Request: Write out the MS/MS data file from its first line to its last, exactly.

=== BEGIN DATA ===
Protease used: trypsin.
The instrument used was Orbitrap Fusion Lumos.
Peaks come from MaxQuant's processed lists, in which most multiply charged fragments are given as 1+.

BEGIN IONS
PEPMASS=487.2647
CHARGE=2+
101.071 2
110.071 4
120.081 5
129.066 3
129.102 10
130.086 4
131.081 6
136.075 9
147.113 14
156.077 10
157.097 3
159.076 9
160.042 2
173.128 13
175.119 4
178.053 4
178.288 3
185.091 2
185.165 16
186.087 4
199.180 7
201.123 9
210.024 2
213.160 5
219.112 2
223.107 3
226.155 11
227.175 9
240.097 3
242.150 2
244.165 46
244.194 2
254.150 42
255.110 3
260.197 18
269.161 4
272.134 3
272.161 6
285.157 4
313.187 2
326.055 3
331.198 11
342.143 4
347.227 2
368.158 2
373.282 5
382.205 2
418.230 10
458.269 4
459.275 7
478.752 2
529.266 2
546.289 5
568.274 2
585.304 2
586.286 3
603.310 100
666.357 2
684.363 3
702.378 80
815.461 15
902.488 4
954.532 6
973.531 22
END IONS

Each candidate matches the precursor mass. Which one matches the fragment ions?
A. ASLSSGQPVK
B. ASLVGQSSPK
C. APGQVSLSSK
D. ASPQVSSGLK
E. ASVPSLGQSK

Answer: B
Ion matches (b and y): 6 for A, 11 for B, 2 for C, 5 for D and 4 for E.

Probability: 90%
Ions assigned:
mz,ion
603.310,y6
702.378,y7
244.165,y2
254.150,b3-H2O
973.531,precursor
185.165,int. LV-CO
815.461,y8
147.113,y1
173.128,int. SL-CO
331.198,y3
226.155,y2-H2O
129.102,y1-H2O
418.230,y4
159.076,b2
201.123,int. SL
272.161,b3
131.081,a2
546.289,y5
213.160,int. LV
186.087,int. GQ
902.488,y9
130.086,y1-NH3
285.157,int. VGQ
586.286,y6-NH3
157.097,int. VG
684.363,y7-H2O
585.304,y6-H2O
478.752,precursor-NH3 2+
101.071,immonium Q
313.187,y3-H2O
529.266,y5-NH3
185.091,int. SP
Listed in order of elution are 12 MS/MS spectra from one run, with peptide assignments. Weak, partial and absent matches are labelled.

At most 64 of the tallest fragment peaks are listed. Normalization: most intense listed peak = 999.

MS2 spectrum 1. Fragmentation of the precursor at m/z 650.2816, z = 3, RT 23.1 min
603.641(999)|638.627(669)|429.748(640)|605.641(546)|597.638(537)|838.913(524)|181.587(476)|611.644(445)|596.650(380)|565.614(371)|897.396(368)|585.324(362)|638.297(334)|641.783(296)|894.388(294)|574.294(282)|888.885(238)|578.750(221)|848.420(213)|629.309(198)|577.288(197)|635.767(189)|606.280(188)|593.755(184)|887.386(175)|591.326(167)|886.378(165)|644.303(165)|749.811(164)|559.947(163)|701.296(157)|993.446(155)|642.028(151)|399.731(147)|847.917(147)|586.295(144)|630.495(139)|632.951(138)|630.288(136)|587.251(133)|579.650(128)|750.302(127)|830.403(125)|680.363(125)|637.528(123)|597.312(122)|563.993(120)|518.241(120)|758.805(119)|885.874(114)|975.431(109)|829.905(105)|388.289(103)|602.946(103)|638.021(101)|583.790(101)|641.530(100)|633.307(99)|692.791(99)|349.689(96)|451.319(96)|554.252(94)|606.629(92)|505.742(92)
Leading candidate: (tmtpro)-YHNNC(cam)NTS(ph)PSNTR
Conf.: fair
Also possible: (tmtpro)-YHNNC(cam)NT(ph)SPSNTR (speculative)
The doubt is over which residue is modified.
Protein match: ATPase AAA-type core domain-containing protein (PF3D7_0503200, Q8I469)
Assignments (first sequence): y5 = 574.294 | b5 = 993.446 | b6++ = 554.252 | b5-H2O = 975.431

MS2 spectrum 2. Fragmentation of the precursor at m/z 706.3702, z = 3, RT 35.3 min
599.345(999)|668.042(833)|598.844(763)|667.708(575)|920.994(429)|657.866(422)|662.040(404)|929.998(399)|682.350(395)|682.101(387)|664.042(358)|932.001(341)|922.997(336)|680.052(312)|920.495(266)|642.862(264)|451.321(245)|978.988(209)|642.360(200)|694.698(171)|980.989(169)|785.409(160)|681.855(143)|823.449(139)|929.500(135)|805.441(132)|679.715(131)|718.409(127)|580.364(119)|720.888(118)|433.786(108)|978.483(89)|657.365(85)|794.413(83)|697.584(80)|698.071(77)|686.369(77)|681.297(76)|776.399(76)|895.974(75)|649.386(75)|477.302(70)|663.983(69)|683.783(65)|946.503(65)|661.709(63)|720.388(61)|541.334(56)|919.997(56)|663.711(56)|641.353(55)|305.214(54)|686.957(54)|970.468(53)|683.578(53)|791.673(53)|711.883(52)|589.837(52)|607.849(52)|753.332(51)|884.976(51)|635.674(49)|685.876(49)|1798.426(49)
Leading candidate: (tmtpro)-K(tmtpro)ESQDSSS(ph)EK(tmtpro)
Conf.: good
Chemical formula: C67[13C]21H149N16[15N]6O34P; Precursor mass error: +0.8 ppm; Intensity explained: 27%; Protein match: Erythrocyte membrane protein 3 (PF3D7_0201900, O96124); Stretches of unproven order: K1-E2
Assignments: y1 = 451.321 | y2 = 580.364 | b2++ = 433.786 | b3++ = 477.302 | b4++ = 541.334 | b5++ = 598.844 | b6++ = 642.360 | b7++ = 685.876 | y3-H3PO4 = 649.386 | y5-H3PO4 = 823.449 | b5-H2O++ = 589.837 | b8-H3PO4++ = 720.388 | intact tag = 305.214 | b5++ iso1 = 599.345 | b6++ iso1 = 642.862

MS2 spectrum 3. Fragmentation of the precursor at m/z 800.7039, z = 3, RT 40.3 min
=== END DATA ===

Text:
Protease used: trypsin.
The instrument used was Orbitrap Fusion Lumos.
Peaks come from MaxQuant's processed lists, in which most multiply charged fragments are given as 1+.

BEGIN IONS
PEPMASS=487.2647
CHARGE=2+
101.071 2
110.071 4
120.081 5
129.066 3
129.102 10
130.086 4
131.081 6
136.075 9
147.113 14
156.077 10
157.097 3
159.076 9
160.042 2
173.128 13
175.119 4
178.053 4
178.288 3
185.091 2
185.165 16
186.087 4
199.180 7
201.123 9
210.024 2
213.160 5
219.112 2
223.107 3
226.155 11
227.175 9
240.097 3
242.150 2
244.165 46
244.194 2
254.150 42
255.110 3
260.197 18
269.161 4
272.134 3
272.161 6
285.157 4
313.187 2
326.055 3
331.198 11
342.143 4
347.227 2
368.158 2
373.282 5
382.205 2
418.230 10
458.269 4
459.275 7
478.752 2
529.266 2
546.289 5
568.274 2
585.304 2
586.286 3
603.310 100
666.357 2
684.363 3
702.378 80
815.461 15
902.488 4
954.532 6
973.531 22
END IONS

Each candidate matches the precursor mass. Which one matches the fragment ions?
A. ASLSSGQPVK
B. ASLVGQSSPK
C. APGQVSLSSK
D. ASPQVSSGLK
E. ASVPSLGQSK

Answer: B
Ion matches (b and y): 6 for A, 11 for B, 2 for C, 5 for D and 4 for E.

Probability: 90%
Ions assigned:
mz,ion
603.310,y6
702.378,y7
244.165,y2
254.150,b3-H2O
973.531,precursor
185.165,int. LV-CO
815.461,y8
147.113,y1
173.128,int. SL-CO
331.198,y3
226.155,y2-H2O
129.102,y1-H2O
418.230,y4
159.076,b2
201.123,int. SL
272.161,b3
131.081,a2
546.289,y5
213.160,int. LV
186.087,int. GQ
902.488,y9
130.086,y1-NH3
285.157,int. VGQ
586.286,y6-NH3
157.097,int. VG
684.363,y7-H2O
585.304,y6-H2O
478.752,precursor-NH3 2+
101.071,immonium Q
313.187,y3-H2O
529.266,y5-NH3
185.091,int. SP
Listed in order of elution are 12 MS/MS spectra from one run, with peptide assignments. Weak, partial and absent matches are labelled.

At most 64 of the tallest fragment peaks are listed. Normalization: most intense listed peak = 999.

MS2 spectrum 1. Fragmentation of the precursor at m/z 650.2816, z = 3, RT 23.1 min
603.641(999)|638.627(669)|429.748(640)|605.641(546)|597.638(537)|838.913(524)|181.587(476)|611.644(445)|596.650(380)|565.614(371)|897.396(368)|585.324(362)|638.297(334)|641.783(296)|894.388(294)|574.294(282)|888.885(238)|578.750(221)|848.420(213)|629.309(198)|577.288(197)|635.767(189)|606.280(188)|593.755(184)|887.386(175)|591.326(167)|886.378(165)|644.303(165)|749.811(164)|559.947(163)|701.296(157)|993.446(155)|642.028(151)|399.731(147)|847.917(147)|586.295(144)|630.495(139)|632.951(138)|630.288(136)|587.251(133)|579.650(128)|750.302(127)|830.403(125)|680.363(125)|637.528(123)|597.312(122)|563.993(120)|518.241(120)|758.805(119)|885.874(114)|975.431(109)|829.905(105)|388.289(103)|602.946(103)|638.021(101)|583.790(101)|641.530(100)|633.307(99)|692.791(99)|349.689(96)|451.319(96)|554.252(94)|606.629(92)|505.742(92)
Leading candidate: (tmtpro)-YHNNC(cam)NTS(ph)PSNTR
Conf.: fair
Also possible: (tmtpro)-YHNNC(cam)NT(ph)SPSNTR (speculative)
The doubt is over which residue is modified.
Protein match: ATPase AAA-type core domain-containing protein (PF3D7_0503200, Q8I469)
Assignments (first sequence): y5 = 574.294 | b5 = 993.446 | b6++ = 554.252 | b5-H2O = 975.431

MS2 spectrum 2. Fragmentation of the precursor at m/z 706.3702, z = 3, RT 35.3 min
599.345(999)|668.042(833)|598.844(763)|667.708(575)|920.994(429)|657.866(422)|662.040(404)|929.998(399)|682.350(395)|682.101(387)|664.042(358)|932.001(341)|922.997(336)|680.052(312)|920.495(266)|642.862(264)|451.321(245)|978.988(209)|642.360(200)|694.698(171)|980.989(169)|785.409(160)|681.855(143)|823.449(139)|929.500(135)|805.441(132)|679.715(131)|718.409(127)|580.364(119)|720.888(118)|433.786(108)|978.483(89)|657.365(85)|794.413(83)|697.584(80)|698.071(77)|686.369(77)|681.297(76)|776.399(76)|895.974(75)|649.386(75)|477.302(70)|663.983(69)|683.783(65)|946.503(65)|661.709(63)|720.388(61)|541.334(56)|919.997(56)|663.711(56)|641.353(55)|305.214(54)|686.957(54)|970.468(53)|683.578(53)|791.673(53)|711.883(52)|589.837(52)|607.849(52)|753.332(51)|884.976(51)|635.674(49)|685.876(49)|1798.426(49)
Leading candidate: (tmtpro)-K(tmtpro)ESQDSSS(ph)EK(tmtpro)
Conf.: good
Chemical formula: C67[13C]21H149N16[15N]6O34P; Precursor mass error: +0.8 ppm; Intensity explained: 27%; Protein match: Erythrocyte membrane protein 3 (PF3D7_0201900, O96124); Stretches of unproven order: K1-E2
Assignments: y1 = 451.321 | y2 = 580.364 | b2++ = 433.786 | b3++ = 477.302 | b4++ = 541.334 | b5++ = 598.844 | b6++ = 642.360 | b7++ = 685.876 | y3-H3PO4 = 649.386 | y5-H3PO4 = 823.449 | b5-H2O++ = 589.837 | b8-H3PO4++ = 720.388 | intact tag = 305.214 | b5++ iso1 = 599.345 | b6++ iso1 = 642.862

MS2 spectrum 3. Fragmentation of the precursor at m/z 800.7039, z = 3, RT 40.3 min